Not only did the Trust fail to recognise these errors, but they also treated the families, sometimes grieving the loss of their baby, with a complete and utter lack of compassion.  Their denial of the extent and seriousness of these problems, and their impact is almost impossible to believe. The behaviours found certainly make the report a harrowing and traumatising read.

We have summarised the main findings below.

Failures of teamworking

  • A culture of ‘tribalism’ and poor working relationships between midwives, obstetricians, paediatricians and other staff. Between midwives and obstetricians in particular, there was a lack of trust and respect for each other’s views. This was a key factor in the poor care provided to families.  These issues were known about by the Trust and either not addressed, or single members of senior staff were dismissed.
  • Staff failed to recognise problems in pregnancy/labour and then escalate concerns either quickly enough or appropriately. This meant mothers were not seen or treated by appropriate members of staff.
  • Divisions within the midwifery teams which included bullying, sometimes making the service unsafe.
  • Consultant obstetricians expected junior and locum staff to do too much and encouraged them not to escalate issues. They also failed to come in when asked. The Trust were aware of this but had very little ability to challenge the consultants, other than dismissing them.

Failures of compassion and to listen

  • Numerous examples of shocking, uncompassionate care were found by the panel, including continuing a c-section when the pain relief was not working.
  • Women were not listened to or trusted when describing how they were feeling or reporting symptoms such as their baby not moving as much as normal, fluid loss and that they were contracting.

Failures of professionalism and responses to safety incidents (including a Trust Board level)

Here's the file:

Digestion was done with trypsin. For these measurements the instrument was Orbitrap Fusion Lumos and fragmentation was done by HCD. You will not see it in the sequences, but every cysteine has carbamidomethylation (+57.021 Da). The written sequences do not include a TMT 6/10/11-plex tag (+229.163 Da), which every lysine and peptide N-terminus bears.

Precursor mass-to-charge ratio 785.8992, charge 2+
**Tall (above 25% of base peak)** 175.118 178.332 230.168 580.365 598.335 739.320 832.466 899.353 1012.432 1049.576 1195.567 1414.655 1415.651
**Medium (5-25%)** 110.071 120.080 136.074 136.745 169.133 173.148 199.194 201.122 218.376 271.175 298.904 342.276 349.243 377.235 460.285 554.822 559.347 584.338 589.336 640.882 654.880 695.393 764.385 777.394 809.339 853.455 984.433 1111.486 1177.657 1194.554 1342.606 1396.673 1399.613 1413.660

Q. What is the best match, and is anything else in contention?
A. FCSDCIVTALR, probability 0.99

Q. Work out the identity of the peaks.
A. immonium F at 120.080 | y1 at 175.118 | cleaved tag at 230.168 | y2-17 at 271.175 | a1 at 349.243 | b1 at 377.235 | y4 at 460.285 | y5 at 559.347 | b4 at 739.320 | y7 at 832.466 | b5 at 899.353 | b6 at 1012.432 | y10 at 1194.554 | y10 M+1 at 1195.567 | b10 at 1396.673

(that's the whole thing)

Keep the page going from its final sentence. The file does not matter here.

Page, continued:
• There was a failure to put the needs of mothers and babies before staff. For example, staff were rude to one another in front of families and requested help from people in their clique rather than the best person for the job.  They also, at times, challenged midwives not in favour to deliver babies in high-risk pregnancies without any help.
  • These actions caused families to lose trust in the units and impacted the decisions they made during labour.
  • When things had gone wrong, staff tried to shift the blame (including blaming mothers) or made hugely inappropriate comments such as ‘It’s God’s will; God only takes the babies that he wants to take’. They sometimes even denied that anything had gone wrong.
  • Safety investigations (if performed) only looked at narrow issues and were very defensive. This meant that multiple opportunities for learning were missed and falsely reassured people outside the hospital that everything was ok. If errors could not be denied, junior doctors and midwives were usually blamed rather than recognising a wider problem in the Trust.
  • Managers or staff in senior roles who highlighted and challenged the problems were replaced. This meant senior positions were filled with people who ignored or were part of the problem.
  • The Trust Board personally and its staff missed several opportunities to properly identify and act on the problems in the maternity unit. Incidents were treated as one-offs and the high staff turnover created a perception that things would be better going forward.


This report has taken a different approach to its recommendations than previous investigations.  Dr Kirkup recognises that making further recommendations for changes to policy isn’t necessarily going to prevent maternity scandals from happening again.  This approach has been tried before yet we still find ourselves facing the same problems.  Therefore, he has taken a much broader approach and focussed on four areas of action: